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Frank Abasciano v. Patrick Dandrea

April 29, 2011

FRANK ABASCIANO,
PLAINTIFF-RESPONDENT,
v.
PATRICK DANDREA,
DEFENDANT-APPELLANT.



Appeal from an order of the Supreme Court, Monroe County (Kenneth R. Fisher, J.), entered June 29, 2010.

Abasciano v Dandrea

Appellate Division, Fourth Department

Published by New York State Law Reporting Bureau pursuant to Judiciary Law § 431.

This opinion is uncorrected and subject to revision before publication in the Official Reports.

Decided on April 29, 2011

PRESENT: SMITH, J.P., PERADOTTO, CARNI, SCONIERS, AND GREEN, JJ.

The order, inter alia, denied the motion of defendant for leave to reargue, granted the cross motion of plaintiff and directed that the subject property be listed for sale.

It is hereby ORDERED that said appeal is unanimously dismissed without costs.

Memorandum: On appeal from an order directing the sale of partnership property, defendant's sole contention is that plaintiff improperly commenced this partnership dissolution action by failing to file a summons, thereby depriving Supreme Court of jurisdiction. We conclude that defendant's jurisdictional challenge is not properly before us, and we therefore dismiss the appeal.

"The power of an appellate court to review a judgment [or order] is subject to an appeal being timely taken" (Hecht v City of New York, 60 NY2d 57, 61; see Kline v Town of Guilderland, 289 AD2d 741, 742). CPLR 5501 (a) (1) provides that "[a]n appeal from a final judgment brings up for review . . . any non-final judgment or order which necessarily affects the final judgment" ([emphasis added]; see Weierheiser v Hermitage Ins. Co., 17 AD3d 1133, 1134). However, an appeal from a non-final order or an intermediate order does not bring up for review prior non-final orders (see Meltzer v Meltzer, 63 AD3d 703; Joseph Davis Indus. Servs. v Sicoli & Massaro, 289 AD2d 984; Baker v Shepard, 276 AD2d 873, 874). For purposes of CPLR 5501 (a) (1), "a final order is one that disposes of all causes of action between the parties in an action or proceeding and leaves nothing for further judicial action apart from mere ministerial matters" (Town of Coeymans v Malphrus, 252 AD2d 874, 875).

Plaintiff commenced this action by order to show cause and verified complaint in November 2008. Shortly thereafter, defendant cross-moved for, inter alia, dismissal of the action based upon plaintiff's failure to file and serve a summons with the verified complaint, contending that such failure deprived the court of jurisdiction. Specifically, defendant contended that "[p]laintiff has failed to secure the jurisdiction of this Court by properly commencing an action." The court issued an order in December 2008 that did not address defendant's cross motion, and thus the cross motion was deemed denied (see Brown v U.S. Vanadium Corp., 198 AD2d 863). Defendant did not take an appeal from that order.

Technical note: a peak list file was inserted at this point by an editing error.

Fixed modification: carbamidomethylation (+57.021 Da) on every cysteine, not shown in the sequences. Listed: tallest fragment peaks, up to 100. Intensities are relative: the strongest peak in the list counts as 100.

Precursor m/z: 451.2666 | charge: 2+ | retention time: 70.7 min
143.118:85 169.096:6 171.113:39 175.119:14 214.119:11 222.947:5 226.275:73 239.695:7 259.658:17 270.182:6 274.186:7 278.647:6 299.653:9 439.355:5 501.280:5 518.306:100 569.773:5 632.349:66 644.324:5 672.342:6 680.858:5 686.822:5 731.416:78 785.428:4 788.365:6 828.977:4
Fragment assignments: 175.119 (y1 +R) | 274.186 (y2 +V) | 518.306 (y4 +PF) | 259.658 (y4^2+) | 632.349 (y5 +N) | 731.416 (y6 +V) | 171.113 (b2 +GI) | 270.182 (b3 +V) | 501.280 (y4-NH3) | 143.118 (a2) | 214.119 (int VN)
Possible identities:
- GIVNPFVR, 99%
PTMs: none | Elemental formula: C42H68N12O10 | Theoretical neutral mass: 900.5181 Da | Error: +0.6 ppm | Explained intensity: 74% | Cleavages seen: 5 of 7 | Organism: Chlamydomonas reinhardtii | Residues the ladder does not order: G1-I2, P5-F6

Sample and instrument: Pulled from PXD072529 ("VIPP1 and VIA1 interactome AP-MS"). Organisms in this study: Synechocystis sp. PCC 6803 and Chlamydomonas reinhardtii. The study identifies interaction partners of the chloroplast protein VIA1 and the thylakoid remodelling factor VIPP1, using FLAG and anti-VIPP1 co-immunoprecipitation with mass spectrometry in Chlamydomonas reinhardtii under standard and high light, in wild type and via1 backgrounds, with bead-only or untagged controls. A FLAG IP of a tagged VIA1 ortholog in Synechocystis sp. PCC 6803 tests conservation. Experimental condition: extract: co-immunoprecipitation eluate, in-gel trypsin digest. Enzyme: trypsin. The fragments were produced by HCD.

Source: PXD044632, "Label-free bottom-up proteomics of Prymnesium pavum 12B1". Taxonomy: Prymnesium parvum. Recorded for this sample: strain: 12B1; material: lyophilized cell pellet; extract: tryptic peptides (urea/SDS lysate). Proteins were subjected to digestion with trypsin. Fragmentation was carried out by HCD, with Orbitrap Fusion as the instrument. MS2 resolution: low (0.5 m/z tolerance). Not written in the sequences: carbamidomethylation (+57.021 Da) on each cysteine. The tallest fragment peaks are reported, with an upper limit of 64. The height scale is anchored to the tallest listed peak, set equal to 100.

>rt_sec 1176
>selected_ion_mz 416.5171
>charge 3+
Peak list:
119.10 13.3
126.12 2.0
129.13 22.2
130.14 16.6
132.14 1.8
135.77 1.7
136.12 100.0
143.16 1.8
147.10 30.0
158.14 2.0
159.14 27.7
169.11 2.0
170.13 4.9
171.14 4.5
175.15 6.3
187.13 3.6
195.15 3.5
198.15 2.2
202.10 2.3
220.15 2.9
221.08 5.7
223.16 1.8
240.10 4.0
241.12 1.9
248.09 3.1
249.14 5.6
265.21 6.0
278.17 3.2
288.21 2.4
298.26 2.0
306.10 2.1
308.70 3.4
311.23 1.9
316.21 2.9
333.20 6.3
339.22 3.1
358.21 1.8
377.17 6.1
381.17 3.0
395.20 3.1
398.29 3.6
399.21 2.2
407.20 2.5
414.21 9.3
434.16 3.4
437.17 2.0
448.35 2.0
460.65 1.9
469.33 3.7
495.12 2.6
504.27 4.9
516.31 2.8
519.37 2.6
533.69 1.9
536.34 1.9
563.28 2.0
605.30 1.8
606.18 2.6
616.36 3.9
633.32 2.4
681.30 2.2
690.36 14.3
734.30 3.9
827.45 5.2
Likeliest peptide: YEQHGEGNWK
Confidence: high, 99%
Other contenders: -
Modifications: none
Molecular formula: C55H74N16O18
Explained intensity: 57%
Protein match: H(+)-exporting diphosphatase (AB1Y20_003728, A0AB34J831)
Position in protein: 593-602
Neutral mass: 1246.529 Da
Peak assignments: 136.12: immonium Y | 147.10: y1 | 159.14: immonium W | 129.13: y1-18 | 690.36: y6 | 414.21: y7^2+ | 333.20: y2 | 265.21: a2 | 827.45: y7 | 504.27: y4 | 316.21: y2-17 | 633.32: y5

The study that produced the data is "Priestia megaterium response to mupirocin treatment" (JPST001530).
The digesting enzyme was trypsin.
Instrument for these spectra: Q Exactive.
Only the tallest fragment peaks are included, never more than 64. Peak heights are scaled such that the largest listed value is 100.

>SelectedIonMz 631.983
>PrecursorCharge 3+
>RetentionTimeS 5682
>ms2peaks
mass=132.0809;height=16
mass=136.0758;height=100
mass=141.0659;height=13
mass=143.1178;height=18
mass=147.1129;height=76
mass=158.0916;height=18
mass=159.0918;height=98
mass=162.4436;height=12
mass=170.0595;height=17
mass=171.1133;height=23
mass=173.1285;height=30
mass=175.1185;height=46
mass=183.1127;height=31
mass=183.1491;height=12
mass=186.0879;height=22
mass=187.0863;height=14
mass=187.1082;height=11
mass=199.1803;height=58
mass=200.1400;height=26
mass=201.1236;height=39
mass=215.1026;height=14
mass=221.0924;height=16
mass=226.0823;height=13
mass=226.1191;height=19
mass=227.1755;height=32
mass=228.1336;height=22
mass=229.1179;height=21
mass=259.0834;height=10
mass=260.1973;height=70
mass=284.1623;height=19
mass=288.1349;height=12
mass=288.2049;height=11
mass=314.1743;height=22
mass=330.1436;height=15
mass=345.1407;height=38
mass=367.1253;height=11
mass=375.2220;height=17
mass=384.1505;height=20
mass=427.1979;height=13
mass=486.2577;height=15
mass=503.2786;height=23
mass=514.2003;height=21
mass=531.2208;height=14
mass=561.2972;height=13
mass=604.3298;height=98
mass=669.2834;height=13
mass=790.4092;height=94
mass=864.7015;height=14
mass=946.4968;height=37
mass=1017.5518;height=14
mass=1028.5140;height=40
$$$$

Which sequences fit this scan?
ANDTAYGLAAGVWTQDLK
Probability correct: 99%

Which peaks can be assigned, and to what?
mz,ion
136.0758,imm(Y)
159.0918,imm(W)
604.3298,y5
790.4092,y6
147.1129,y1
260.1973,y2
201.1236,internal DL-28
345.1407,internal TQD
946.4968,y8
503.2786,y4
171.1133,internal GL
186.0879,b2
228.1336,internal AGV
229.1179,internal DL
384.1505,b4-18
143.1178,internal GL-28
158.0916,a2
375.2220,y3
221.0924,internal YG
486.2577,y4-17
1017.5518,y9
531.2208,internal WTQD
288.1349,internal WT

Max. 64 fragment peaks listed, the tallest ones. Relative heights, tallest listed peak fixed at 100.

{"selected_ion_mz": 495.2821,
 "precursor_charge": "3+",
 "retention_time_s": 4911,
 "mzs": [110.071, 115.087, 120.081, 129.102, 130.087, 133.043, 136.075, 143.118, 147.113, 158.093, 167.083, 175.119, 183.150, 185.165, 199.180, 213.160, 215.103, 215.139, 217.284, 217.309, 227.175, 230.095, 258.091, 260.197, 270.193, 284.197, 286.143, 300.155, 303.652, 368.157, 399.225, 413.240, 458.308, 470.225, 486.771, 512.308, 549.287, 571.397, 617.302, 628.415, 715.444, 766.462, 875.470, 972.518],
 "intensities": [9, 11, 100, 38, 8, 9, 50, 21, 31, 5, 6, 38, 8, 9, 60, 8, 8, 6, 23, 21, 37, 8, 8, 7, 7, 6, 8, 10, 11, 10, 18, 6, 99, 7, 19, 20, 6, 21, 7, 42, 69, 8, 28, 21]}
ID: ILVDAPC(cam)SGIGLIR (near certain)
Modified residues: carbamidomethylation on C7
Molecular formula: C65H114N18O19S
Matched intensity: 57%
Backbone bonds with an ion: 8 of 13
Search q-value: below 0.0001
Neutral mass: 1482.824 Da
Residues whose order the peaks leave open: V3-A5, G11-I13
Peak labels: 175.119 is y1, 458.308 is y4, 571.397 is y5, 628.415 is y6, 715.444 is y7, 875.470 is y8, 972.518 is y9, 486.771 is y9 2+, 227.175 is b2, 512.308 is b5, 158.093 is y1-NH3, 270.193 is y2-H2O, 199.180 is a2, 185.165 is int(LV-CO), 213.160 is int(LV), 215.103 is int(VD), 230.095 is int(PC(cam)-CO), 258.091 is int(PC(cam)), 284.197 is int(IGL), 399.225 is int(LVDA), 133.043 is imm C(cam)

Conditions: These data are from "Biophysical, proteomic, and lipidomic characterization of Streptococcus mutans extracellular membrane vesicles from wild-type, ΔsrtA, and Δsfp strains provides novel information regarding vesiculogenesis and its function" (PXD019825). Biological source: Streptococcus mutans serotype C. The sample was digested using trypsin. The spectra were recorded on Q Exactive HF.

In response to a motion in March 2009 by plaintiff seeking the appointment of an accountant pursuant to Partnership Law § 74 to conduct an accounting "for the purpose of winding up the parties' dissolved partnership," defendant cross-moved for, inter alia, "a specific finding from the Court as to whether it finds that the papers filed previously are, in fact, a Verified Complaint and if so, find whether a Summons was filed and served. If the Court so finds, the cross motion is to dismiss this action for lack of proper jurisdiction and service." Defendant sought various forms of relief in the alternative. In an April 2009 order, the court granted plaintiff's motion and denied defendant's cross motion in its entirety. With respect to the summons issue, the court ruled that, "insofar as the Court's prior [2008 order] did not grant the defendant's previous application for dismissal of this action due to the indicated absence of a summons, said previous application was deemed denied as a matter of law." Defendant also did not take an appeal from that order.

Thereafter, the parties both filed several motions and cross motions concerning the dissolution and winding up of the partnership, and the court issued at least three further orders. The instant appeal is from an order entered in June 2010 that, inter alia, denied defendant's motion for leave to reargue/renew with respect to a March 2010 order concerning the appointment of the accountant and the results of the accounting and granted plaintiff's cross motion, directing that the property and all materials thereon "be listed for sale immediately."

As previously noted, defendant's sole contention on the appeal from that order is that this action was not properly commenced and that the court therefore lacks jurisdiction. Although defendant's notice of appeal states that "this appeal is taken from the entirety of th[e] order [entered June 29, 2010], together with all orders previously entered" (emphasis added), we have no authority to review the court's prior orders, including those denying defendant's cross motions to dismiss the action for failure to file a summons. The order from which the appeal was taken cannot be deemed a "judgment" to enable us to undertake ...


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